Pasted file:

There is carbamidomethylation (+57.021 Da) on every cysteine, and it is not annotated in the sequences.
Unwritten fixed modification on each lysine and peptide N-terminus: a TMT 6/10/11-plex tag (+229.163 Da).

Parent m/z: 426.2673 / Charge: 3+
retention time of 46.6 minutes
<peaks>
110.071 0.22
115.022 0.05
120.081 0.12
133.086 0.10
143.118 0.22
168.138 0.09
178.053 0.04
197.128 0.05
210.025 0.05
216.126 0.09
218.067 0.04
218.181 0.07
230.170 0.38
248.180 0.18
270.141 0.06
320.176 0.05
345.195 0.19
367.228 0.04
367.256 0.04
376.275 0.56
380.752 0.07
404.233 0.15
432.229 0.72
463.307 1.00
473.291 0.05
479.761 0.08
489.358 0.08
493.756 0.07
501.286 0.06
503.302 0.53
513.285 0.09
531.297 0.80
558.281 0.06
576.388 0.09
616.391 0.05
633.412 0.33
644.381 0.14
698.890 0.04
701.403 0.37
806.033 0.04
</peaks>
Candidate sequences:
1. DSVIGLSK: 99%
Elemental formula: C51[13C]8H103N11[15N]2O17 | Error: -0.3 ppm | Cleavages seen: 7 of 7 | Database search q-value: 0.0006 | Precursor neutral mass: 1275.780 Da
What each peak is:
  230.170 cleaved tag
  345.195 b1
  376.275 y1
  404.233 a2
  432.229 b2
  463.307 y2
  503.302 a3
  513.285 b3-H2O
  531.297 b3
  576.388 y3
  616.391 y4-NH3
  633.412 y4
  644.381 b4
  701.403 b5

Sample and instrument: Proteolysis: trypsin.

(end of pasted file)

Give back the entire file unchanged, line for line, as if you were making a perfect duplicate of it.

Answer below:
There is carbamidomethylation (+57.021 Da) on every cysteine, and it is not annotated in the sequences.
Unwritten fixed modification on each lysine and peptide N-terminus: a TMT 6/10/11-plex tag (+229.163 Da).

Parent m/z: 426.2673 / Charge: 3+
retention time of 46.6 minutes
<peaks>
110.071 0.22
115.022 0.05
120.081 0.12
133.086 0.10
143.118 0.22
168.138 0.09
178.053 0.04
197.128 0.05
210.025 0.05
216.126 0.09
218.067 0.04
218.181 0.07
230.170 0.38
248.180 0.18
270.141 0.06
320.176 0.05
345.195 0.19
367.228 0.04
367.256 0.04
376.275 0.56
380.752 0.07
404.233 0.15
432.229 0.72
463.307 1.00
473.291 0.05
479.761 0.08
489.358 0.08
493.756 0.07
501.286 0.06
503.302 0.53
513.285 0.09
531.297 0.80
558.281 0.06
576.388 0.09
616.391 0.05
633.412 0.33
644.381 0.14
698.890 0.04
701.403 0.37
806.033 0.04
</peaks>
Candidate sequences:
1. DSVIGLSK: 99%
Elemental formula: C51[13C]8H103N11[15N]2O17 | Error: -0.3 ppm | Cleavages seen: 7 of 7 | Database search q-value: 0.0006 | Precursor neutral mass: 1275.780 Da
What each peak is:
  230.170 cleaved tag
  345.195 b1
  376.275 y1
  404.233 a2
  432.229 b2
  463.307 y2
  503.302 a3
  513.285 b3-H2O
  531.297 b3
  576.388 y3
  616.391 y4-NH3
  633.412 y4
  644.381 b4
  701.403 b5

Sample and instrument: Proteolysis: trypsin.